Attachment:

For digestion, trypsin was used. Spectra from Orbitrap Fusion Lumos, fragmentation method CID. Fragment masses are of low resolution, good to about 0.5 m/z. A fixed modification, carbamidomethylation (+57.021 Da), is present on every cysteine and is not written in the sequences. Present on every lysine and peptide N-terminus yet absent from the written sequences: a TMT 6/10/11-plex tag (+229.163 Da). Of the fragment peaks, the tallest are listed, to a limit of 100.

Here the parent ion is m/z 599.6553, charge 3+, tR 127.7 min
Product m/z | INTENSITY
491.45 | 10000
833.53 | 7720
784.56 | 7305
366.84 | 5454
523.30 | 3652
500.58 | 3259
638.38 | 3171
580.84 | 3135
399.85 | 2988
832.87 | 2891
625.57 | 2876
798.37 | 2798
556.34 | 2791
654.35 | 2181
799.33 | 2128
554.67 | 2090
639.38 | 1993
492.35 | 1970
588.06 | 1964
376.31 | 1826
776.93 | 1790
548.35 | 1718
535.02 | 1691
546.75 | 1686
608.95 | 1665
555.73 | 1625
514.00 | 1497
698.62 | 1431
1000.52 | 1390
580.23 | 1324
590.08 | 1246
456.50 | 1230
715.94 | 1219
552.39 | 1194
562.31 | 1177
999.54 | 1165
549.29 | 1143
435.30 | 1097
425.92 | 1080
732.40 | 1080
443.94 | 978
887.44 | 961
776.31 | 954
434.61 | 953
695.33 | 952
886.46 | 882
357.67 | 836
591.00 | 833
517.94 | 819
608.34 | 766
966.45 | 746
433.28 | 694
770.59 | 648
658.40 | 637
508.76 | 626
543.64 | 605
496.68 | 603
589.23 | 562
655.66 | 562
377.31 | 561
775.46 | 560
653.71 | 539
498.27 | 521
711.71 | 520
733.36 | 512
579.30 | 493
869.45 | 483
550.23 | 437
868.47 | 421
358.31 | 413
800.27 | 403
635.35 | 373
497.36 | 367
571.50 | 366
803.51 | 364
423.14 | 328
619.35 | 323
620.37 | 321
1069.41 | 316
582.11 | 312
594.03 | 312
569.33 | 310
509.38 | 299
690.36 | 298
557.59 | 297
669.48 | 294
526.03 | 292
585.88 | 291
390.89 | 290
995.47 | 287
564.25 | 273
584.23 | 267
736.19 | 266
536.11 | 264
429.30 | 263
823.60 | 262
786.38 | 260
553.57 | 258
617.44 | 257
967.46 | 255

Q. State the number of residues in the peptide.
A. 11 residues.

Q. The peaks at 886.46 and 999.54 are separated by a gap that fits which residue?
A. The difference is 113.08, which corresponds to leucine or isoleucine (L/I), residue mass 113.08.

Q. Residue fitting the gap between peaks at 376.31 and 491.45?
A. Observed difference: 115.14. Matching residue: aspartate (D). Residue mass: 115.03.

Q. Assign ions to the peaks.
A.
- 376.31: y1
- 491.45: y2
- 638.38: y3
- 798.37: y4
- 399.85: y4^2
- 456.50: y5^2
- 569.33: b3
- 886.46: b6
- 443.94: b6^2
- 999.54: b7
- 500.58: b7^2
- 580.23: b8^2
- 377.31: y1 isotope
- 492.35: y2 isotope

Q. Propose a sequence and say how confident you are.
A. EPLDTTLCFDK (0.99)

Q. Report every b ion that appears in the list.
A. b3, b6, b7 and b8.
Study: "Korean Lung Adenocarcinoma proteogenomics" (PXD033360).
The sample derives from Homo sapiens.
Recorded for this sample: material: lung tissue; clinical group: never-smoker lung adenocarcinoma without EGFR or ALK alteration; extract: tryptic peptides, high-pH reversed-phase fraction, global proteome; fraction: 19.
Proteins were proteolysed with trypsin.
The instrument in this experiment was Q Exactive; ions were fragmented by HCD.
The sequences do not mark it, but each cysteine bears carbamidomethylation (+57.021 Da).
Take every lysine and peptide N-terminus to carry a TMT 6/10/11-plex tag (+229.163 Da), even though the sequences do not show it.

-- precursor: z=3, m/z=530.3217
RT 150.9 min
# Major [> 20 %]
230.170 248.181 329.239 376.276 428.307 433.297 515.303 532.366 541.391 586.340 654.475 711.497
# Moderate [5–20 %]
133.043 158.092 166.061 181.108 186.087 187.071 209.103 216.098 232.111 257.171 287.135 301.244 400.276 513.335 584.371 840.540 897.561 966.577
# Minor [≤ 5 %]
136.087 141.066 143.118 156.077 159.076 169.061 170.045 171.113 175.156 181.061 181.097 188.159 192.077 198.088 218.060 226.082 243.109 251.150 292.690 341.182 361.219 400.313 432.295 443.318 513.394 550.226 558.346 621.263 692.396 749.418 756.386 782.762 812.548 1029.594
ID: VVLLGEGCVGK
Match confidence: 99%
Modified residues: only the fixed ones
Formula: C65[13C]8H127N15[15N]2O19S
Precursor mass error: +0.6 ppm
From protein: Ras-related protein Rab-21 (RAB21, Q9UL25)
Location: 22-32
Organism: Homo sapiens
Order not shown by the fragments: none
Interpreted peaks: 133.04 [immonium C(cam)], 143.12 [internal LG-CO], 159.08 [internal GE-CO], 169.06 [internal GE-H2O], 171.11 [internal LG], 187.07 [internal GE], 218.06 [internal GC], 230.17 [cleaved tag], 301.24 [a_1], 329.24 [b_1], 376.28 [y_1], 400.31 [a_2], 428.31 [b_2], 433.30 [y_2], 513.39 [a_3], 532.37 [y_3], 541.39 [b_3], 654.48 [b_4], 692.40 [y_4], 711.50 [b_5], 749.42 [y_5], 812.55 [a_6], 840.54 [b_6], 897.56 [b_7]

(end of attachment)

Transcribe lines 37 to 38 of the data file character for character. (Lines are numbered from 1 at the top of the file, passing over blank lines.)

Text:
552.39 | 1194
562.31 | 1177